In the late summer it is also particularly important to look out for blue-green algae that has multiplied, collecting a green scum on lakes. Equally as unpleasant as it looks, it can cause irritation to the skin and eyes, as well as making you sick if you swallow it, so it is best to find a part of the lake without its blooms. This is usually away from the downwind side of the lake.
Urban rivers may also carry the bacterial infection Leptospirosis, as they are connected to sewers harbouring colonies of rats (and their urine), meaning these are best to be avoided. This includes canals.
When wild swimming, it is always best to cover any open wounds with a waterproof plaster and keep your head above the water as much as possible if concerns about the water quality do arise. If you do develop flu-like symptoms within two weeks of swimming, it is best to get tested for Leptospirosis, which can easily be treated with antibiotics. It is important to act fast however as this can lead to the much more serious Weil’s disease.
Swimming cramps can also often occur in the calf or foot, most notably caused by overexertion, over-stretching and tiredness, and are worsened by dehydration and a poor diet. This makes it even more essential to stay hydrated in the heat, and to take regular breaks. If you do get a leg cramp, lie on your back and use your arms to paddle back to shore.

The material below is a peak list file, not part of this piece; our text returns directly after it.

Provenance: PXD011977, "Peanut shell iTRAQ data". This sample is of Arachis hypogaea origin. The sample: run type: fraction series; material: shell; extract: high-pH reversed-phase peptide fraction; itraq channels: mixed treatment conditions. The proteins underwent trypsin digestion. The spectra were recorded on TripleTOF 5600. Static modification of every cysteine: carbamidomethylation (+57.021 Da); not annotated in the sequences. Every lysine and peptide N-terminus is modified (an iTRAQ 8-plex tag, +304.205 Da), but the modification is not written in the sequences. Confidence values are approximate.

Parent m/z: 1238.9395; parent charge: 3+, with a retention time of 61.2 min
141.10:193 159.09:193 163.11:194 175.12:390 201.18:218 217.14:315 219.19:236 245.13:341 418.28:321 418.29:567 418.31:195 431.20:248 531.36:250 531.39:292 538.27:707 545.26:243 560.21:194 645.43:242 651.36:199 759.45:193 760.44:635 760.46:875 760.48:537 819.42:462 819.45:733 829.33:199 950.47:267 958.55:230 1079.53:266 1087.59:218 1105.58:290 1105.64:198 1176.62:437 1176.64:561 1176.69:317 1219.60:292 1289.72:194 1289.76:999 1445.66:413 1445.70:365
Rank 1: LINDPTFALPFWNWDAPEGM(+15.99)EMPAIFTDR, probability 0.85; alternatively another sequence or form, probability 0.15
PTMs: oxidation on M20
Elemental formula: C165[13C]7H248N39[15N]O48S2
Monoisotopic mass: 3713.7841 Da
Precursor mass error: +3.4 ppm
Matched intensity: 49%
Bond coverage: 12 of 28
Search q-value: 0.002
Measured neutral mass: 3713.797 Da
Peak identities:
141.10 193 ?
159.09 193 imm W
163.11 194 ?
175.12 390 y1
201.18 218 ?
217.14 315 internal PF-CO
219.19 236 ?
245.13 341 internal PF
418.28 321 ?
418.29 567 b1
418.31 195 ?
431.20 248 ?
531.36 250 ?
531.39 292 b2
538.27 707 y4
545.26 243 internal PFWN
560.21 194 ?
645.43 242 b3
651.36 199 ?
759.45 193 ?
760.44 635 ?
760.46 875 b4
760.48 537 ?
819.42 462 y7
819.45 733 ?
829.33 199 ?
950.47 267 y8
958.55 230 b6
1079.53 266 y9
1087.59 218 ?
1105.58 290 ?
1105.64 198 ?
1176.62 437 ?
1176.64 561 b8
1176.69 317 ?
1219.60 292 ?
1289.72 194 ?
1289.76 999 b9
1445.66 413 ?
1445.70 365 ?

If temperatures do rise again and you choose to go wild swimming, try to avoid doing so alone
It is undeniable that the dangers of wild swimming are numerous. If temperatures do rise again and you choose to go wild swimming, try to avoid doing so alone. It is always a good idea to wear a life jacket, and it is a necessity if you either cannot swim, or have chosen to swim solo.
Pay attention to signs warning you against swimming or diving, and in general avoid algae-coated areas and currents faster than you can swim in. Always notify others of where you will be swimming. Had there been no knowledge of Rivera’s boat trip, her son may not have been found safe. Never be overconfident in your swimming abilities. It is always better to be safe than sorry.